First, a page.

Then of course I’ll actually start talking to people and post about it right here later this month! I can’t wait!

Want to talk?

Care to enlighten me on your personal journey through UX maturity? Let me know!

Duolingo is great, but…

I LOVE Duolingo. I can’t recommend it enough for people who want to start learning a new language.

Ever since I first tweeted about it back in 2015, I’ve been using it pretty much daily. First for a little bit of Spanish, and now for French and even a little bit of Vietnamese!

However, I have a few bones to pick, especially with some of the more recent changes, both as a user and as a UX professional.

Lingots vs. Gems

Back in the day, Duolingo used “lingots” to reward users for things like having a long streak of practicing, allowing them to “buy” things like extra lessons or even costumes for Duolingo’s owl mascot. This was consistent between the web application and the mobile app.

But sometime in 2017, the mobile app switched over from lingots to “gems”. I remember seeing a nice notification after that switch that explained to me why the change was made and what it meant to me. No harm done.

The weird thing: The web app didn’t switch over. I thought this might just be a temporary transition, but several months later and it still hasn’t. So one one device I have gems and on the other I have lingots.

The Shop on mobile: I have 3272 gems and I’ve wagered 50 gems on “Double or Nothing”.

The Shop on web: Even though it’s the same account, I have 2334 lingots and I haven’t made a “Double or Nothing” wager but I can for 5 lingots.

I really have trouble keeping track of the difference between the two. I wish I didn’t care about these fake internet points but when my 650+ day streak is riding on them, I can’t ignore them.

The fix

My suggestion to Duolingo: Follow Jakob Nielsen’s heuristic of “Consistency and standards”.

Users should not have to wonder whether different words, situations, or actions mean the same thing.

Choose one: gems or lingots. Then get rid of the other.

The Double-Tap Bug

It may be because my iPhone 6 is no spring chicken, but I’m regularly frustrated by the following behavior on Duolingo’s iPhone app.

On “listen then type” questions, when I tap the field to start typing, nothing seems to happen. So I tap again. The keyboard then appears (due to my first tap) then immediately disappears (due to my second tap). So I tap once more and all is well.

Confusing? Here’s a gif I made to illustrate it.

duolingo double tap bug.gif

The double-tap bug. Due to a delay in registering the first tap, the first two taps cancel each other out. The third one works though!

The bad thing is that this doesn’t seem to consistently happen. Sometimes when I tap the first time the keyboard immediately appears so there’s no problem. Sometimes I tap, then wait patiently for the keyboard to appear, resisting the urge to tap again, only to be staring at my screen for several seconds like an idiot, apparently because the app didn’t actually notice my first tap.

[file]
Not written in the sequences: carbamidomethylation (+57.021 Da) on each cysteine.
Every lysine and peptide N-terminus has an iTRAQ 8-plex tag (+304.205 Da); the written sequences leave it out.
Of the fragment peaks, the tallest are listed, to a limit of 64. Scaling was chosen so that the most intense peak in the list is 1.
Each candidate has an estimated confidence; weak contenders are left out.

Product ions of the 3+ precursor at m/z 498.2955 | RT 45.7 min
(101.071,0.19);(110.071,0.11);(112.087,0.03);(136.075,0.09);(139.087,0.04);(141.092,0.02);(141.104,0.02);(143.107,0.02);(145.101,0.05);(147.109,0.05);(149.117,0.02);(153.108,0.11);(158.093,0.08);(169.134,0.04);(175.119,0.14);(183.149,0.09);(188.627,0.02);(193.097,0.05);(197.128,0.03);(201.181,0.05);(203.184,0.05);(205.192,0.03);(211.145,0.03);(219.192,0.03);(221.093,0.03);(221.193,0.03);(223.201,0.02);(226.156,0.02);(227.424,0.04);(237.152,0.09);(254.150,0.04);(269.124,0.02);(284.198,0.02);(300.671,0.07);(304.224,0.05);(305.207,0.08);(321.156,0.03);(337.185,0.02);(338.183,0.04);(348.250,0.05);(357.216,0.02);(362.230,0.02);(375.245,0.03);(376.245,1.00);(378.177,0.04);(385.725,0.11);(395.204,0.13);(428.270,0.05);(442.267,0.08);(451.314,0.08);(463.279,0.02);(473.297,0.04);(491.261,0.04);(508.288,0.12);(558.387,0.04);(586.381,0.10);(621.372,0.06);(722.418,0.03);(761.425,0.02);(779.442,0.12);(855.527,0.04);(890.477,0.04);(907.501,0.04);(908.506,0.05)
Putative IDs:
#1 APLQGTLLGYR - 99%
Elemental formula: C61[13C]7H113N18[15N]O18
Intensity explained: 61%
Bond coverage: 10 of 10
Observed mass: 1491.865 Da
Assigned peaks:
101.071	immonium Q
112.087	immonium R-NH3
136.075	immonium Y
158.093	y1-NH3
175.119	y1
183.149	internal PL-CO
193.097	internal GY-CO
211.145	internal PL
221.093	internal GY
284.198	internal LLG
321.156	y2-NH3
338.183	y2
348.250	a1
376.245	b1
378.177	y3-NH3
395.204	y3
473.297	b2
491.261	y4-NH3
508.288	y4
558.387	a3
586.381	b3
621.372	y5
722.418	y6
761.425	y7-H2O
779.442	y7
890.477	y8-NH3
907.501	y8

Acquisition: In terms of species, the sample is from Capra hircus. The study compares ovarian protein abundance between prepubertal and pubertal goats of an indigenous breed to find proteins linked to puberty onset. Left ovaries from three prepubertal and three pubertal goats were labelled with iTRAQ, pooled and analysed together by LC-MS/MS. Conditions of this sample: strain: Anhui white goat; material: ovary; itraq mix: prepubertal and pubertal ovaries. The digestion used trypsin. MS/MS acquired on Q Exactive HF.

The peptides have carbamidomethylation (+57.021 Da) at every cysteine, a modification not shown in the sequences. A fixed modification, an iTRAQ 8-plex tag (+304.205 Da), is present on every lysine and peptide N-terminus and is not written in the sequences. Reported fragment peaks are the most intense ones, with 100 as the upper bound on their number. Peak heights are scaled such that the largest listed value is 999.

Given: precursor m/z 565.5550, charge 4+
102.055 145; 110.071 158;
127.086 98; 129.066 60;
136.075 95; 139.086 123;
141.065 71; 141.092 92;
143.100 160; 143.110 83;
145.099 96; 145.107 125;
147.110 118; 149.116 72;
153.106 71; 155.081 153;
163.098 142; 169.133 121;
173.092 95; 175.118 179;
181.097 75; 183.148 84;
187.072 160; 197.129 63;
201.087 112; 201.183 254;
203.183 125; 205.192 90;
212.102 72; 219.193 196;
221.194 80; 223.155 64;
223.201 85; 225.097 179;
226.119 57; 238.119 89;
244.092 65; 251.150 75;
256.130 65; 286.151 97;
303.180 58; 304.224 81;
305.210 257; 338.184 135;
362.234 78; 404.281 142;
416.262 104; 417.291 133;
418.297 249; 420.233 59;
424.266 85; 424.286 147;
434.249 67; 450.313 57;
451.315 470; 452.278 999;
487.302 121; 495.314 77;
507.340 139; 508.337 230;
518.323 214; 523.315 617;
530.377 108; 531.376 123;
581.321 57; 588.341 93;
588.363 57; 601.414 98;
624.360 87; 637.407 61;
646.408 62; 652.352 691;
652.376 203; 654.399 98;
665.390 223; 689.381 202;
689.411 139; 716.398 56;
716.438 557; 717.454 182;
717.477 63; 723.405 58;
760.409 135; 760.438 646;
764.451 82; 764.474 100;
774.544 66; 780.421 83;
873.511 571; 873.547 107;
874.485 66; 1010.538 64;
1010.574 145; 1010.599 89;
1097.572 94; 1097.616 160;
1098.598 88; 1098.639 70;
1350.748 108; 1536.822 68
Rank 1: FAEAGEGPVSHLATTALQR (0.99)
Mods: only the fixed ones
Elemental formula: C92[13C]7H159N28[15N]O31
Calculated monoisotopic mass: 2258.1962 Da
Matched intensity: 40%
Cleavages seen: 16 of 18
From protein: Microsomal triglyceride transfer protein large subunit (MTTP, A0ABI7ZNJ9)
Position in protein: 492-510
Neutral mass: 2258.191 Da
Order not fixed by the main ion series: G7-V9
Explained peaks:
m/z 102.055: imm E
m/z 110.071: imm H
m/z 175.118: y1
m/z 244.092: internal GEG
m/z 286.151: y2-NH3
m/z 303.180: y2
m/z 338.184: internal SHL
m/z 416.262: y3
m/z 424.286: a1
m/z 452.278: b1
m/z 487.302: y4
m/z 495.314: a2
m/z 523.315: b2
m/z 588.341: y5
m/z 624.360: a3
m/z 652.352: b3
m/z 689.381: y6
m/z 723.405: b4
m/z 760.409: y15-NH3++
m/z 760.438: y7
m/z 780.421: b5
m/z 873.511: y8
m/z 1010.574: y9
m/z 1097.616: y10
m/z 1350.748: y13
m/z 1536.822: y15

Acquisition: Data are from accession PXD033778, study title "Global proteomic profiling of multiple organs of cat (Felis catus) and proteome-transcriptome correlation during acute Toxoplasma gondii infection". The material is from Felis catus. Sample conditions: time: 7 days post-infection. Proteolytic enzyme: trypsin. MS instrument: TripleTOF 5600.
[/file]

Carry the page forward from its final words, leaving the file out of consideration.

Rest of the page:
The fix

The problem seems to be that there’s a delay in registering the first tap, possibly due to the phone working hard to play the audio. I wonder if it’s possible to ignore a tap to close the keyboard if it happens immediately after the keyboard was opened.

Also, perhaps make the tappable area larger on these questions? That would prevent the “staring like an idiot” scenario above.

Condescending Messages

On the iOS app, after my first five questions of the day then again after about ten, I get a message. Instead of letting me continue on in my French flow, that damn owl pops up and gives me an infuriating pat on the head.

Yes, maybe when I start learning Japanese and am getting frustrated with the first few lessons, this might be a welcome ray of light. But not when I’ve devoured all the French content that Duolingo has to offer and I’m just reviewing a few old words. In that case, it’s just annoying.

The fix

As I said in my tweet, maybe these messages should just be for beginners. Or better yet, why not add a “Stop showing these messages” button to allow for opt-out?

But it’s not all bad!

With that being said, I still love Duolingo and will probably continue using it for years to come. And not all of their new stuff is bad.


I love Duolingo’s new stories feature, which seems to only be available on the web app under the “Labs” tab or at

These are short, enjoyable stories with words on screen and voices narrating, these are a great way for intermediate to advanced learners to get comfortable with how a language is spoken. They’re interactive to make sure you’re paying attention.

Duolingo’s story. It’s asking me which word means “to stay on the surface of the water”. It’s “flotte”!

And best of all, they’re entertaining. The stories usually have a nice little twist at the end.

The twist: The man that Rose was speaking to at the art gallery was Captain Black Beard himself!


Keep doing what you’re doing Duolingo!

For the gems vs. lingots, I’m guessing that either I’ve run into an edge-case bug or that there is some kind of constraint that I’m not aware of.